American Jews are poised to demonstrate their solidarity with Israel at what is being billed as an apolitical rally at Madison Square Garden three weeks from now.
The Conference of Presidents of Major American Jewish Organizations clearly is trying to navigate a delicate path as it plans the event amid the minefield of peace process politics.
Acting Prime Minister Shimon Peres has accepted “in principle” an invitation to appear, according to Malcolm Hoenlein, executive vice chairman of the conference.
President Bill Clinton and Leah Rabin, the widow of slain Prime Minister Yitzhak Rabin and Israel’s chief Ashkenazi Rabbi Yisrael Lau, also have been invited to the event, slated for Dec. 9 or 10.
The conference decided to organize the event as a memorial to Rabin and as “a demonstration of solidarity with the new government and people of Israel and the pursuit of peace,” and to unify the community, said Hoenlein.
The exact same wording was used by a source at the Israeli Consulate to describe the event, underscoring the sensitivities surrounding its planning.
“Everyone involved knows that unity is one of the goals of the event,” said the Israeli, who declined to be identified.
Hoenlein said the event is being carefully framed so that it is “acceptable to all segments of the community.”
Everyone “should be able to come and participate under this banner,” he said.
At the same time, the National Jewish Community Relations Advisory Council is taking a more partisan stand by planning a peace process advocacy day in Washington for national leaders.
As for the rally, despite organizers’ best efforts to be inclusive, it was clear that bringing together the fragmented community would be a challenge.
Morton Klein, president of the Zionist Organization of America, and frequent critic of the Israeli government’s peace policies, this week said he had not yet decided whether to attend.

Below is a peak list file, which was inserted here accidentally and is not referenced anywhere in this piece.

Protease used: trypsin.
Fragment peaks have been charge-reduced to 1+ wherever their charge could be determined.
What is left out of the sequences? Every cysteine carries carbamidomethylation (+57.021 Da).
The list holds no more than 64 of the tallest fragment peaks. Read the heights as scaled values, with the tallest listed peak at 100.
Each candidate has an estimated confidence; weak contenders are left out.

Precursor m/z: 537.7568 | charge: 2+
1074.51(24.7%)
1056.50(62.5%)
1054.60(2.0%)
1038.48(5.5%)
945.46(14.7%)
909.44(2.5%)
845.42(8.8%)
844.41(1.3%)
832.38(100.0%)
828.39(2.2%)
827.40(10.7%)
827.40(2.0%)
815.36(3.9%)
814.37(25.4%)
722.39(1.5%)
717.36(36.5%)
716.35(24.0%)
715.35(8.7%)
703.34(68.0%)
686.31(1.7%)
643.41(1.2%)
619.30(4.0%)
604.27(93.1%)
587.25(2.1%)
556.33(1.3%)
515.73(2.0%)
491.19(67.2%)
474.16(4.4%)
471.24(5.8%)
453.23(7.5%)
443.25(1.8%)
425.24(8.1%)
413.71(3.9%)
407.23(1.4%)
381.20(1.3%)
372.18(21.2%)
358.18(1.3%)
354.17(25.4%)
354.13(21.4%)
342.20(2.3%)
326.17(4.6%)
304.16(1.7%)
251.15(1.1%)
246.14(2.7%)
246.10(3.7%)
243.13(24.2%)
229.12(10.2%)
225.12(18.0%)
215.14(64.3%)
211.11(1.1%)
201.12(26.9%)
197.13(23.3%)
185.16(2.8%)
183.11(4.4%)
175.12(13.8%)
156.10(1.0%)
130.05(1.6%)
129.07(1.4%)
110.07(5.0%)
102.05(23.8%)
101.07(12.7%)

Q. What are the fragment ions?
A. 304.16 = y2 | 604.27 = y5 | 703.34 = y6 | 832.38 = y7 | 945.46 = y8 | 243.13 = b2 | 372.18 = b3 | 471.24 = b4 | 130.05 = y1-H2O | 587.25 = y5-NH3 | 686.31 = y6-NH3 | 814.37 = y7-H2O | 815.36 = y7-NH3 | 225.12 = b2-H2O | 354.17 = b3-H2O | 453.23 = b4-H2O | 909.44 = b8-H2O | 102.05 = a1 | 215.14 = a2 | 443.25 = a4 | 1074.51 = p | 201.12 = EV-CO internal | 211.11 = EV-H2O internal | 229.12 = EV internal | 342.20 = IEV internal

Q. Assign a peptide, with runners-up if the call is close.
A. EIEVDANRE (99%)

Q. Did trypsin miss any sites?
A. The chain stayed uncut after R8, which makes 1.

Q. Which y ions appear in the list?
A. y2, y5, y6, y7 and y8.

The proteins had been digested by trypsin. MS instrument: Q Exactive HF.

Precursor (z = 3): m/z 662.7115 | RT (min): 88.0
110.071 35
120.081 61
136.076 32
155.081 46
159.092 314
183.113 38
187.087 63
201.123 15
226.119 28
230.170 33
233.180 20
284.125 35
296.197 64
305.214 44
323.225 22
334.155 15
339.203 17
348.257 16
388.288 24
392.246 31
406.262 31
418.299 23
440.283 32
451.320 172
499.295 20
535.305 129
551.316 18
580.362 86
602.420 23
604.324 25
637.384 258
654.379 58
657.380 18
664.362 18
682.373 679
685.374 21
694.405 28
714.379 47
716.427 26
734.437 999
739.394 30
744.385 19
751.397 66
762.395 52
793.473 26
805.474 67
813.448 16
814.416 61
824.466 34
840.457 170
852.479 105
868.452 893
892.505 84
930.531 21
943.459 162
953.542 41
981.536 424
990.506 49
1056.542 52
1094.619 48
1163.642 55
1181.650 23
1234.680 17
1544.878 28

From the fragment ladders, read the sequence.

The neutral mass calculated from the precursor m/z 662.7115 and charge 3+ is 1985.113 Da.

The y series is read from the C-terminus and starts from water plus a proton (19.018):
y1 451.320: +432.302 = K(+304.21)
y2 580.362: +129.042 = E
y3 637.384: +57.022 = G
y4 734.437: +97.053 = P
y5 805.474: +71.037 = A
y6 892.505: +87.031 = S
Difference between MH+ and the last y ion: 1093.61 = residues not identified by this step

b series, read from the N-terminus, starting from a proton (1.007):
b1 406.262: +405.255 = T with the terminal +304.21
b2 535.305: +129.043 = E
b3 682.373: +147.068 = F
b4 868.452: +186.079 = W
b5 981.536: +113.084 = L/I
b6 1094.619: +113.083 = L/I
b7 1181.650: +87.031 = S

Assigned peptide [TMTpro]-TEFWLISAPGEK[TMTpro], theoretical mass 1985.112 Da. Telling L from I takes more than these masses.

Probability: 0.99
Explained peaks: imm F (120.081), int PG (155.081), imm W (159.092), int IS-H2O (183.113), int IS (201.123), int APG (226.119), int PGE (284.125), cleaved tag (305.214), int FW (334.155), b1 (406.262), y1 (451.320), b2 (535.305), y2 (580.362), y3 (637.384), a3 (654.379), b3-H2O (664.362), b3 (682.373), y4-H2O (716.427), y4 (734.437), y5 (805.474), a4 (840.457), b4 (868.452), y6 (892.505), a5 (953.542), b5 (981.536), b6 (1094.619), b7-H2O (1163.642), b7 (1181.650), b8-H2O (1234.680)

He said that for him and other mainstream critics, it would depend on the “message” the event and whether opposition parties are represented.
“We’re very worried” that if there is not broad based representation, “it will appear only one side is searching for peace,” Klein said.
Meanwhile, the consulate is clearly closely involved with the planning of the rally, but Hoenlein was eager to clarify that it is an American Jewish initiative.
American Jewish leadership has been under fire in recent weeks from some Israeli officials for not doing enough to show support for the government and the peace process in the months prior to Rabin’s assassination.
Hoenlein said the conference has planned other actions in the wake of Rabin’s death, including sending a delegation to Israel for the ceremonies marking the end of the 30-day mourning period.
A dialogue is also planned to find civil ways to express disagreements within the community, Hoenlein said.
Hoenlein also said he was trying to find a way to join the NJCRAC in its efforts in Washington “to show gratitude and appreciation to the president and members of Congress for their support for Israel and urge their continued support.”